Sam Rachele  1995  Published in:  Social Trends Newsletters, July. 1995, No. 137

As I study history and reflect on the news, I become deeply worried about the future of most of us now living in North America.

The bomb that ripped through the FederalBuilding in Oklahoma City recently reflects a growing trend of apprehension and discontent in the United States. In fact, it foreshadows a period of increasing frustration, anger and violence. A lack of meaningful opportunities and declining living standards feed into this feeling of discontent.

Not only has the median income level in the U.S. been dropping since 1977, it also has dropped more noticeably in the past several years. On top of this reality one can expect unemployment to rise dramatically as the economy continues to slow down, and both government and industries continue to “streamline” their operations. To “streamline” means to replace more workers with modern technologies and to reorganize operations.

Herein lays the seeds of not only the gradual rise in frustration levels but also of the eventual collapse of the economic systems of both the U.S. and Canada. Undoubtedly repercussions will be felt around the world.

To understand what is happening, we need to go back to the crash of 1929 and the Great Depression that followed. The primary cause of this Depression was simply a matter of too many commodities and too little income. As farm produce rotted in the fields and warehouses bulged with manufactured goods, people roamed the streets hungry, homeless and despondent.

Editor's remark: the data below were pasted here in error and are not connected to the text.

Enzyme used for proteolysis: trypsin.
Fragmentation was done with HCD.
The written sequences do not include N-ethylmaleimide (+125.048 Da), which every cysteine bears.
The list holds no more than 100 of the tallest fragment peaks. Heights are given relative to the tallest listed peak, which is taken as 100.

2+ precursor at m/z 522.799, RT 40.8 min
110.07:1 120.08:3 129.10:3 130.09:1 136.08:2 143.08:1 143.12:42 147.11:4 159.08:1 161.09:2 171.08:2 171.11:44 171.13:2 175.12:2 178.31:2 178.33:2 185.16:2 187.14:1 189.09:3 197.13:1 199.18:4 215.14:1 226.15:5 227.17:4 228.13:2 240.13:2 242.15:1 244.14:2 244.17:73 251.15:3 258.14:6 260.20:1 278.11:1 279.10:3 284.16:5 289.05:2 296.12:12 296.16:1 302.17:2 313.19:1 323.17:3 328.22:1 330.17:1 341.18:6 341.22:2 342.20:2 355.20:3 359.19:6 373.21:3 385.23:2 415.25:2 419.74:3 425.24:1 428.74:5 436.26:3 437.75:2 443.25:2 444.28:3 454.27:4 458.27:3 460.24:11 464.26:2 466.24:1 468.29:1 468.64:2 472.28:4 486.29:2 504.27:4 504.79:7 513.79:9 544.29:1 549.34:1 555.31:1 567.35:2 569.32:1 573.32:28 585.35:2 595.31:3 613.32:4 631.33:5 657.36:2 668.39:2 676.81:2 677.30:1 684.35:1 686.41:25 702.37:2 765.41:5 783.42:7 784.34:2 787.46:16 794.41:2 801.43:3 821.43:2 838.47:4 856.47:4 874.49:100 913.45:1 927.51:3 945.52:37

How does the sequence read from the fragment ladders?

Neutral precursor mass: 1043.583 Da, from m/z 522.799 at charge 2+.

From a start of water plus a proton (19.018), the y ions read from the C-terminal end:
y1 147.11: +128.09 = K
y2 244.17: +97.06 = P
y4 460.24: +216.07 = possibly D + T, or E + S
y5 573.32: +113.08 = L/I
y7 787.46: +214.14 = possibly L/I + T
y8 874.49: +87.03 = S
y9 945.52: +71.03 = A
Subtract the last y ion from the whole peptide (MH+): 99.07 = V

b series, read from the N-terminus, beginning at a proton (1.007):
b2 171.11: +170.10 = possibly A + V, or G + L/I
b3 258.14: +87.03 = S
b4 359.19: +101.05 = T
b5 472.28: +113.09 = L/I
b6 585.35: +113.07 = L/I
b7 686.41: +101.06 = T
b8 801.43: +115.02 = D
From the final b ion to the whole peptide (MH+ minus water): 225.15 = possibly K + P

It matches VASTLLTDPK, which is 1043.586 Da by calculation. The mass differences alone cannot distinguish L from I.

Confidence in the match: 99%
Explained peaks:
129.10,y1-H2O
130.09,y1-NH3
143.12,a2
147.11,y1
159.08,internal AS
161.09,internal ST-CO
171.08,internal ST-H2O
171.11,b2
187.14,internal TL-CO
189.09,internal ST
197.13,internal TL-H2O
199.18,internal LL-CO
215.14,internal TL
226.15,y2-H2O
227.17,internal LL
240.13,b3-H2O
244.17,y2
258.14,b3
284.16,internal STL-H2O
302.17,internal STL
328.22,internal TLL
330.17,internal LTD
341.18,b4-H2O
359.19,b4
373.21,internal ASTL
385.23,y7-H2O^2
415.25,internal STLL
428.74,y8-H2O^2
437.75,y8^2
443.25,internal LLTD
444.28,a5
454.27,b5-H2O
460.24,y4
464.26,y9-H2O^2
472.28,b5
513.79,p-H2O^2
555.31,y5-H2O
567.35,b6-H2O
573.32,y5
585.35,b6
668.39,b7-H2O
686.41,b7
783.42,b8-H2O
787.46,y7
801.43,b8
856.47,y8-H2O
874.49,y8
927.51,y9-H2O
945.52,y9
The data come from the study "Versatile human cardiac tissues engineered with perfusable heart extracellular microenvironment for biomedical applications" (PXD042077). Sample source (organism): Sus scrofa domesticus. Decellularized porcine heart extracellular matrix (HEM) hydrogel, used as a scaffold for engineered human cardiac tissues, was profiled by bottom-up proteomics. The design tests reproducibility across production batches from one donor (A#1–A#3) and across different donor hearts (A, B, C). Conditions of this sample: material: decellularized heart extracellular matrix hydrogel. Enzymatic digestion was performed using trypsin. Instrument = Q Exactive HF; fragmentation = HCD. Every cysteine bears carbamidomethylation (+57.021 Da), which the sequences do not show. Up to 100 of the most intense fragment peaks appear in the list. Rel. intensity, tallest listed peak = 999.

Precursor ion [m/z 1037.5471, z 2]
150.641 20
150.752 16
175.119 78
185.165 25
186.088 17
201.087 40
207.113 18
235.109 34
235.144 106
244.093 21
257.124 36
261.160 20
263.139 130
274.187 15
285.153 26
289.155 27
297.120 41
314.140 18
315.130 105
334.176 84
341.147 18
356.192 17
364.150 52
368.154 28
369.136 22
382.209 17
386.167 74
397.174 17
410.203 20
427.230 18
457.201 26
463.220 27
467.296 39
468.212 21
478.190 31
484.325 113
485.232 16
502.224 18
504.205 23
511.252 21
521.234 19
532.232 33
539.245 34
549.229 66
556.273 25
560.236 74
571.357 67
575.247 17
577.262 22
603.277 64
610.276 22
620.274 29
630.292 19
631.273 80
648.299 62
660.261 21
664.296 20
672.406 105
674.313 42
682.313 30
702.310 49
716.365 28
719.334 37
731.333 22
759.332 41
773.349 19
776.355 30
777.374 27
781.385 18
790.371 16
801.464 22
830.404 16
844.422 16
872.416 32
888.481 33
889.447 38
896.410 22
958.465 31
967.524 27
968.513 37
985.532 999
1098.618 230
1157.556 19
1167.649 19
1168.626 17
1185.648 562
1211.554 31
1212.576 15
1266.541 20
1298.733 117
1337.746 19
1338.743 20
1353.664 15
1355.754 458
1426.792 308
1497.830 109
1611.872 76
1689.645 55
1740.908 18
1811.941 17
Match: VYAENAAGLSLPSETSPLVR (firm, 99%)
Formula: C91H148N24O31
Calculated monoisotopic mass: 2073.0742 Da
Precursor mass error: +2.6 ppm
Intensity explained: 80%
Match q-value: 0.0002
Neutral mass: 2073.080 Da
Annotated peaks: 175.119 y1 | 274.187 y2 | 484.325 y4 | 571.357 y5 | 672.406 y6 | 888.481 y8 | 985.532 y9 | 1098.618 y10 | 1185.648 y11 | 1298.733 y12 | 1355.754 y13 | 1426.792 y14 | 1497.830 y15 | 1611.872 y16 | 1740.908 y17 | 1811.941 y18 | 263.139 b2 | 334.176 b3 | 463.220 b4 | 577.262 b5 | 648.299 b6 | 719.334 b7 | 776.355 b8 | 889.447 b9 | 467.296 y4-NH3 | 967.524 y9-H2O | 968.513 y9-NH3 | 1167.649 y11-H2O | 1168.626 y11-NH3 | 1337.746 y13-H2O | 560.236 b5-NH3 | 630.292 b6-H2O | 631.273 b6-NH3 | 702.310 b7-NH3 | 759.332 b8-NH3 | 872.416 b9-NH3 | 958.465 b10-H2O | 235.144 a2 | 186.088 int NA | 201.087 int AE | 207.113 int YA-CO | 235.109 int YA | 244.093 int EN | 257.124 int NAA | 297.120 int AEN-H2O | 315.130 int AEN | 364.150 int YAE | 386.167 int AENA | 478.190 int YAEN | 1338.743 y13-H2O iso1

This unique occurrence took about 300 years to develop from the beginnings of the Industrial Revolution. The fundamental contribution of this revolution has been the introduction of machines and electrical energy into the productive processes of society. The result has been and continues to be the replacement of human labor at a small fraction of the cost and the provision of a vast output of goods.

In 1932 President Roosevelt recognized this dilemma of overproduction and under-consumption and began what has become a 63-year-period of deficit spending.

Deficit spending means that the government borrows and spends but doesn’t pay back on this debt. Borrowing is a money creation process that passed on to government when business had little or no incentive to borrow and invest at rates necessary to keep the economy going. With frequent buildup of surpluses, there was little incentive to expand.

Since 1932, the U.S. government and individuals have been on a borrowing and spending binge. Now, however, government credit is running into problems — we soon face the prospect of Federal Government bankruptcy. According to the Entitlements Commission of the U.S. Congress, by the year 2012 all Federal income will be consumed by the cost of interest on the national debt and the cost of Entitlements. Since the government has other obligations, particularly a large defense budget, the day of reckoning should occur well before that date.

Members of Congress and the President seem to be greatly concerned, but with tunnel vision mentalities they see only half the problem. Their solution: balance the budget. The last time this road was taken was in 1937 when Roosevelt was persuaded to — yes — balance the budget.